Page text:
HashSet vs List vs Dictionary

Out of curiosity after reading some articles on how the HashSet<T> (introduced in .Net 3.5) class is more performant than the List<T> class for set operations, I set about doing some experiments of my own to get a feel of just how much faster a HashSet is, and under what circumstances.

Also, whilst there’s been much comparison between HashSet<T> and List<T>, I have found nothing on how HashSet<T> fares against Dictionary<TKey, TValue> in performance terms, so I’ll factor that into consideration too!

Using a HashSet, a List and a Dictionary of integer and a simple reference type, I ran the following tests:

Test 1: add 1000000 value type objects without checking for duplicates

Test 2: add 1000000 reference type objects without checking for duplicates

Test 3: run Contains() method against half the objects in a list of 10000 value type objects

Test 4: run Contains() method against half the objects in a list of 10000 reference type objects

Test 5: remove half the objects in a list of 10000 value types

Test 6: remove half the objects in a list of 10000 reference types

The objective is to find out:

  • how the three constructs performs for each of these basic operations
  • how the performance differs for value and reference types

Test Results

Test 1 and Test 2


The List type is the clear winner here, and no surprise really given that both HashSet and Dictionary ensures that that are no duplicated, what’s surprising though is how much more overhead you incur when dealing with reference types!

Test 3 and Test 4


They say hash lookups are fast and it’s no lie! Interestingly though, looking for a matching reference type in the values of a Dictionary proved to be much slower than doing the same thing in a List.

Test 5 and Test 6


The power of hash lookup strikes again!

Source Code

You can download the source code for the tests on here.

Parting Thoughts…

The results I posted here suggest that HashSet and Dictionary types are in general better performing than List whose faster speed at adding new items is greatly offset by deficits in other common operations. However, it’s important to remember that based on your use case the type of collection you should use normally picks itself – use a list if you just need a List to keep track of items; use a Dictionary if you require hash lookup against some value (an ID for your objects perhaps?); use a hash set if you need to perform set operations (e.g. set comparison, determine subset/superset relationship) frequently, and so on.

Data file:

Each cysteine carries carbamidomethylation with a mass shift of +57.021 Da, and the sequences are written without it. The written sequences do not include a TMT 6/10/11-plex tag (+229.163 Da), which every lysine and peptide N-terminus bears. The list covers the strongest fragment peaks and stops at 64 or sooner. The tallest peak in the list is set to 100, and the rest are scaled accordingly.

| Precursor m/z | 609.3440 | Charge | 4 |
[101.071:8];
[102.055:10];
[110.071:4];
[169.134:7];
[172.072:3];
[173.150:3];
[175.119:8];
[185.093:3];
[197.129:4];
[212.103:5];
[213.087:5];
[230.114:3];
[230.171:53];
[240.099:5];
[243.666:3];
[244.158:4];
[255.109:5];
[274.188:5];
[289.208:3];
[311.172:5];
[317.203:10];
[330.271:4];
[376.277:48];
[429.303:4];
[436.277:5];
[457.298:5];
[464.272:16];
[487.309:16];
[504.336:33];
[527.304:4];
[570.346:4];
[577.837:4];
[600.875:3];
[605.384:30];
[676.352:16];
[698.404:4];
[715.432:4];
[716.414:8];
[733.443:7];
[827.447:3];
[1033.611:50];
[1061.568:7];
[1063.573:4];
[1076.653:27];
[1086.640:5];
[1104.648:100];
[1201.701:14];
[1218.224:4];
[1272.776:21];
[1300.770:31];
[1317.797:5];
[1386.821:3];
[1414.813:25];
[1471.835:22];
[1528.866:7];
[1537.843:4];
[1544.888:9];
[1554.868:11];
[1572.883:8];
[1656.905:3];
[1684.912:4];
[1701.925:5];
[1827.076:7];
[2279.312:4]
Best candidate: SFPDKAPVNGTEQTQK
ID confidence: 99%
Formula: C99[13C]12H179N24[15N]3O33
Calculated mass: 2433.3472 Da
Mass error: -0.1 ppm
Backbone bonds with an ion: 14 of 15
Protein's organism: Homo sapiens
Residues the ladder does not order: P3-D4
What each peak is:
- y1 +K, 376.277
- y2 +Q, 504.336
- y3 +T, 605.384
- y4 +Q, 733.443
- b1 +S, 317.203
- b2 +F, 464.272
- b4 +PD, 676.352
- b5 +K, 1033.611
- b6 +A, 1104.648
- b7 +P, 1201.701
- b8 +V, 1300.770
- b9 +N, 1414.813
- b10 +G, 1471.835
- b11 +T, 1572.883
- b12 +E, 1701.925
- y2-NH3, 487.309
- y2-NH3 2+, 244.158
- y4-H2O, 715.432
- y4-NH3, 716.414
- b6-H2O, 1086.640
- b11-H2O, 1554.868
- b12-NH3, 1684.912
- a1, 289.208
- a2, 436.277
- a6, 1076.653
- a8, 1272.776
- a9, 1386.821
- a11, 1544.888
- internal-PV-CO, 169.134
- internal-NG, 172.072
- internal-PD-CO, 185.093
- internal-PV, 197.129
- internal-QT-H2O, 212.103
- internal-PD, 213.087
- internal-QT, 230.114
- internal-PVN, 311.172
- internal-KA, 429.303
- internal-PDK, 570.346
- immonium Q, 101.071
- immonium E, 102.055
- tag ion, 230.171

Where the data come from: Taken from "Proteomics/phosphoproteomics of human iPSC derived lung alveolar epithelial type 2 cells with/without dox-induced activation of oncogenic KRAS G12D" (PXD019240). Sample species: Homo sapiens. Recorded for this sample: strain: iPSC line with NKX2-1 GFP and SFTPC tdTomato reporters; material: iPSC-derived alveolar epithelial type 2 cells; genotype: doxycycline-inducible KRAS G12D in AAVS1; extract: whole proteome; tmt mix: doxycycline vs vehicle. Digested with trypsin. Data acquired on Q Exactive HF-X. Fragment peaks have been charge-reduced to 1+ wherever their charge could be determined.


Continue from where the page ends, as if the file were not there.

In practice, the difference in your application’s overall performance resulting from using a different collection type is trivial and should not dictate which collection type you use UNLESS proven otherwise via profiling!

Also, you should be mindful of other differences between the three types, both in terms of behaviour as well as functionalities, for instance:

  • HashSet.Add will skip a new item if it’s deemed equal to one of the existing items and return false.
  • Dictionary.Add will throw an exception if the new key being added is deemed equal to one of the existing keys. However, if you use the Dictionary‘s indexer instead, it will replace the existing item if the new item is deemed equal to it.
  • List.Add will simply add the same item twice.
  • HashSet provides some very useful methods such as IsSubsetOf and Overlaps, both can be achieved on the other collection types using LINQ but HashSet provides an optimized, ready-made solution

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Yan Cui

I’m an AWS Serverless Hero and the author of Production-Ready Serverless. I have run production workload at scale in AWS for nearly 10 years and I have been an architect or principal engineer with a variety of industries ranging from banking, e-commerce, sports streaming to mobile gaming. I currently work as an independent consultant focused on AWS and serverless.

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